BEIJING (Reuters) - Fifteen people have been killed in southwest China in a 16-hour thunder storm that caused serious flooding and brought air, road and rail traffic to a halt, state media said on Wednesday.
Downtown areas of the Chongqing municipality received 266.6 mm (10 inches) of rain between Monday night and Tuesday afternoon, the largest volume since records began in 1892, Xinhua news agency said, quoting the local meteorological bureau.
The storm, which began on Monday, also unleashed more than 40,000 lightning strikes, the China Daily said.
Ten of the reported deaths were in Chongqing and five were in the neighboring province of Sichuan, Xinhua said. Both places have already suffered badly from storms and floods this year and were hit by the worst drought in more than a century last summer.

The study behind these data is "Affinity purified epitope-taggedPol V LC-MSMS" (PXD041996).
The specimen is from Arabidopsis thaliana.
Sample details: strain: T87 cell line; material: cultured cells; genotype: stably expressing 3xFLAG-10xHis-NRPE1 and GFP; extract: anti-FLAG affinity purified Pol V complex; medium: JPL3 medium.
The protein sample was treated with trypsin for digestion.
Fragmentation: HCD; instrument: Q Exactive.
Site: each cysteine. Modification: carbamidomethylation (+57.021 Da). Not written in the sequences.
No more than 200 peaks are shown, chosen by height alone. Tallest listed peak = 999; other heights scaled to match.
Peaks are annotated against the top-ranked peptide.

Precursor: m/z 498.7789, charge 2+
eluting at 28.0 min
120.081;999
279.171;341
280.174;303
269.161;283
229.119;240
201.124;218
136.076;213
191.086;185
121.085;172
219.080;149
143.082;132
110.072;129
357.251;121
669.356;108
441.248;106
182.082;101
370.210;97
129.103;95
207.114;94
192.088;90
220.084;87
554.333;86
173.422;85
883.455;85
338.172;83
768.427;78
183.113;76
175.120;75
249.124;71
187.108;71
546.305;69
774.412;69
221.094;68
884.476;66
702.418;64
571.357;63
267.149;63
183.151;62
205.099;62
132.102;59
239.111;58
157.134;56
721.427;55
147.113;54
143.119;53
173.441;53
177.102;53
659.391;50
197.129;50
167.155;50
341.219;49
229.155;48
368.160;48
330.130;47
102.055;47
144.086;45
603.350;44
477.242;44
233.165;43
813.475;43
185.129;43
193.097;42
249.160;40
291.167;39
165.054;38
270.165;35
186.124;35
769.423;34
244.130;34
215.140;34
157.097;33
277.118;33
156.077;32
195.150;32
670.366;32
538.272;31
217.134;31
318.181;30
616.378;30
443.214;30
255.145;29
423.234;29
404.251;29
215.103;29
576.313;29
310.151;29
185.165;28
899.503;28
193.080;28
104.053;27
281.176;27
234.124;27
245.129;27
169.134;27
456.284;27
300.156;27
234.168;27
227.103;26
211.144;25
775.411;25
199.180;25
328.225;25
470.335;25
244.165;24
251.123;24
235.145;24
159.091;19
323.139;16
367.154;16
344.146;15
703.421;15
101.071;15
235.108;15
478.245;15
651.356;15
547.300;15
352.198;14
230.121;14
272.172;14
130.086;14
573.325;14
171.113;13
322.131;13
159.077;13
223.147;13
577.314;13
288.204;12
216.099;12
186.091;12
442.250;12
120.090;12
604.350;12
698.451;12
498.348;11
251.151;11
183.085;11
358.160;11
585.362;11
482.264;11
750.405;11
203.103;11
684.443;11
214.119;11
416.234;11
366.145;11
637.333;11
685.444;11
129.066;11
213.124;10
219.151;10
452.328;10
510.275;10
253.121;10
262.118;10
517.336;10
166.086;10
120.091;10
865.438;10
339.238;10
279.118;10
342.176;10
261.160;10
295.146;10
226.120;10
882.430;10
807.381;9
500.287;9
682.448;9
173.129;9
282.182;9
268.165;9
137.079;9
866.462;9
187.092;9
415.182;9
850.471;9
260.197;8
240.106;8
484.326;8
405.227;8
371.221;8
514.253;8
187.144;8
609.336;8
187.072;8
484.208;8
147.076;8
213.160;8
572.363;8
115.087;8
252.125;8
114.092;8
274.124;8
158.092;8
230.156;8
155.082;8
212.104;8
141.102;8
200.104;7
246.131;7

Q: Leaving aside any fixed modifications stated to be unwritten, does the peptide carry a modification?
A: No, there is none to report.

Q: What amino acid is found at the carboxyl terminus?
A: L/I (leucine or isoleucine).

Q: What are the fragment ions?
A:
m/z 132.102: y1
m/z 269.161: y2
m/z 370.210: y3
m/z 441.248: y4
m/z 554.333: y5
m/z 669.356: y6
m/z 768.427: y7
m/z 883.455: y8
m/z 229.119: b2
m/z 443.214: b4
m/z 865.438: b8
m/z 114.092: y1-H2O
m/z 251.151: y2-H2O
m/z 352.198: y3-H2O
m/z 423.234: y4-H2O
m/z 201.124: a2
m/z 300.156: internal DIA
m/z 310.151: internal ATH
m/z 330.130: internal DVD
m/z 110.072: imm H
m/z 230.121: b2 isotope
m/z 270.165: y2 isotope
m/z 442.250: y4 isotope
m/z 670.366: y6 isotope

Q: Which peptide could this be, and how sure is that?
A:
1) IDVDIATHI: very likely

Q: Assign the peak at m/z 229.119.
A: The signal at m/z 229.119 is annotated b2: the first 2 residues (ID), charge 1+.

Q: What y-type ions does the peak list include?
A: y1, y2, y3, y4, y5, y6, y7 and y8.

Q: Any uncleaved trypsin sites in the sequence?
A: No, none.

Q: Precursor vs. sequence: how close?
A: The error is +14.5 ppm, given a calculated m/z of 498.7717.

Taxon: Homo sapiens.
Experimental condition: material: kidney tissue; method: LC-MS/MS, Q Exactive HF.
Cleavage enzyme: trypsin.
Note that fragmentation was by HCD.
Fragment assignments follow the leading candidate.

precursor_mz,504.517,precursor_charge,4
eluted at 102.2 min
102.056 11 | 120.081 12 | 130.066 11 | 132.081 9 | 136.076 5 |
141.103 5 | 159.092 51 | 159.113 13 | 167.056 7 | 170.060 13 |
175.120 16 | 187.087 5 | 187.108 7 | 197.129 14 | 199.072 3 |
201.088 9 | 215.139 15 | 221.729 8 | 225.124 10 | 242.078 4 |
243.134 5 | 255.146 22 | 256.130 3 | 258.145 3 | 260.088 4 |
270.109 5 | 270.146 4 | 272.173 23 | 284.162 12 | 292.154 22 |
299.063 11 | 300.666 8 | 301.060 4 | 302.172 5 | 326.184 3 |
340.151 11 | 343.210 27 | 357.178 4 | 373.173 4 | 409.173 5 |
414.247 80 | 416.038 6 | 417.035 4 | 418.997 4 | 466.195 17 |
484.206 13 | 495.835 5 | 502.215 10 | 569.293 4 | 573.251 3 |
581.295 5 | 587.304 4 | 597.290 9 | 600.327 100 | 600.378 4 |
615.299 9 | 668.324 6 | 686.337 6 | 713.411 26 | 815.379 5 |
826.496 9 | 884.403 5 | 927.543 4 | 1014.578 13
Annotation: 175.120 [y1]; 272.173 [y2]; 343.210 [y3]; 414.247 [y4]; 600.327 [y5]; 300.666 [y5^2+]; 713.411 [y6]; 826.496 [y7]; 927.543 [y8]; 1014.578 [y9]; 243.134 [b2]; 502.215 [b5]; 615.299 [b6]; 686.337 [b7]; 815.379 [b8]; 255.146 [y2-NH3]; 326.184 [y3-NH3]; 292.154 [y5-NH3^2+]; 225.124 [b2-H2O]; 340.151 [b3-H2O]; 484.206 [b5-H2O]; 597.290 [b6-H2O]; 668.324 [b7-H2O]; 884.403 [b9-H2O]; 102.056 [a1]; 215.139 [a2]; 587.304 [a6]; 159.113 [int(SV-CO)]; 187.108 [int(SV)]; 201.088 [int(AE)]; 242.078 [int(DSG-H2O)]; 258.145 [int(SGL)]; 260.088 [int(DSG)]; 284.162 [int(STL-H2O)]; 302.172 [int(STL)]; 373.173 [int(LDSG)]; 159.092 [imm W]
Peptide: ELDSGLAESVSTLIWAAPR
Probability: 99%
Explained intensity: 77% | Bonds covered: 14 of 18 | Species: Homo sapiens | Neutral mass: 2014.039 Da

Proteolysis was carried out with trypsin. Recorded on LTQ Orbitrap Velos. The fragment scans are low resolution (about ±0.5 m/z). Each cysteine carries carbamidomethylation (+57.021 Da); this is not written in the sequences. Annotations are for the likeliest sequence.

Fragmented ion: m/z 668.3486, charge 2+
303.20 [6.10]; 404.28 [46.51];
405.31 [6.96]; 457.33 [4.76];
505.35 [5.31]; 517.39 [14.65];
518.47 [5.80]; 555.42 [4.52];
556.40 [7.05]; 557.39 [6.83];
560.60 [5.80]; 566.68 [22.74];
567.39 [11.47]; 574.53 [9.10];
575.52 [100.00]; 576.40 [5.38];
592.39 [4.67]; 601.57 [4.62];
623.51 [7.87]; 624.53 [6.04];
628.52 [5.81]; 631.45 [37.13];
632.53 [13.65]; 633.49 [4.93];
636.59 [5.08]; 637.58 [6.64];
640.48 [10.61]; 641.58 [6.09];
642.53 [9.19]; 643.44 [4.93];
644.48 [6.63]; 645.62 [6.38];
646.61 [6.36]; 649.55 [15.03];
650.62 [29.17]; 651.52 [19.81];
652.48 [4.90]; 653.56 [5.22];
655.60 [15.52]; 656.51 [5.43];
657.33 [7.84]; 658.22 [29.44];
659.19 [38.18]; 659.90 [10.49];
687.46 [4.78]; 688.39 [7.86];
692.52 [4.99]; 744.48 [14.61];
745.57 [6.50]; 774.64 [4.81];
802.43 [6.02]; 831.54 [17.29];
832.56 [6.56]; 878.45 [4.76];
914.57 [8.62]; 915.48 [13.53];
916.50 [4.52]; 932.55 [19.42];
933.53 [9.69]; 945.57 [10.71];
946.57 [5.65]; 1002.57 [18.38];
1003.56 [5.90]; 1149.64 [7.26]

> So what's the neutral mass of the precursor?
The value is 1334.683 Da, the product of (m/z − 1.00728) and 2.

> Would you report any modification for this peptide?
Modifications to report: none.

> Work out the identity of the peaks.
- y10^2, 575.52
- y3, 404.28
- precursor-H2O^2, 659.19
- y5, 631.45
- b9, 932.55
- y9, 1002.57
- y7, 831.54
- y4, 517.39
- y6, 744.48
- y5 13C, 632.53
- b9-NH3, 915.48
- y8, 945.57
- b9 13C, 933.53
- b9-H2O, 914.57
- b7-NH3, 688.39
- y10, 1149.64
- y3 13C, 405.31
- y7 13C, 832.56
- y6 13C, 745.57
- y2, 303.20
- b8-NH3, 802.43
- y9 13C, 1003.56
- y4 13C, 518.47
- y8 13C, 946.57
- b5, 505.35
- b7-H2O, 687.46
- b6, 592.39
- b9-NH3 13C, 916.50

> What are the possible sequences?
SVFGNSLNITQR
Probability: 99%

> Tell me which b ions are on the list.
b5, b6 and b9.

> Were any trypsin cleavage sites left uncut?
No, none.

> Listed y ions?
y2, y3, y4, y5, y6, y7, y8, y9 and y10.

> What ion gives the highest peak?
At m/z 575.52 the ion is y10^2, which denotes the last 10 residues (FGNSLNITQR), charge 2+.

The storm had made the main city and more than 20 suburban towns in landlocked and mountainous Chongqing “isolated islands” as highways were closed, streets flooded, bus services suspended, gas stations closed and power cut off, reports said.
State television showed pictures of people wading through waist-deep water and rescuers evacuating stranded residents.
Hundreds of flights were delayed at Chongqing airport on Tuesday, stranding over 5,000 passengers. Railway lines were also disrupted.
The storm had left five people missing and caused some 22,000 homes to collapse in Chongqing, home to about 30 million people, state media said.
Along the flooded Huai River, which has been overflowing for the past 10 days, some 270,000 displaced residents in the central province of Henan and the eastern provinces of Anhui and Jiangsu were still unable to return home, Xinhua said.
The river was expected to suffer more rain over the next few days, it added.
Large swathes of China have been hit by severe flooding this summer which have killed more than 400 people so far, causing economic losses of 37.3 billion yuan ($4.93 billion), according to state media.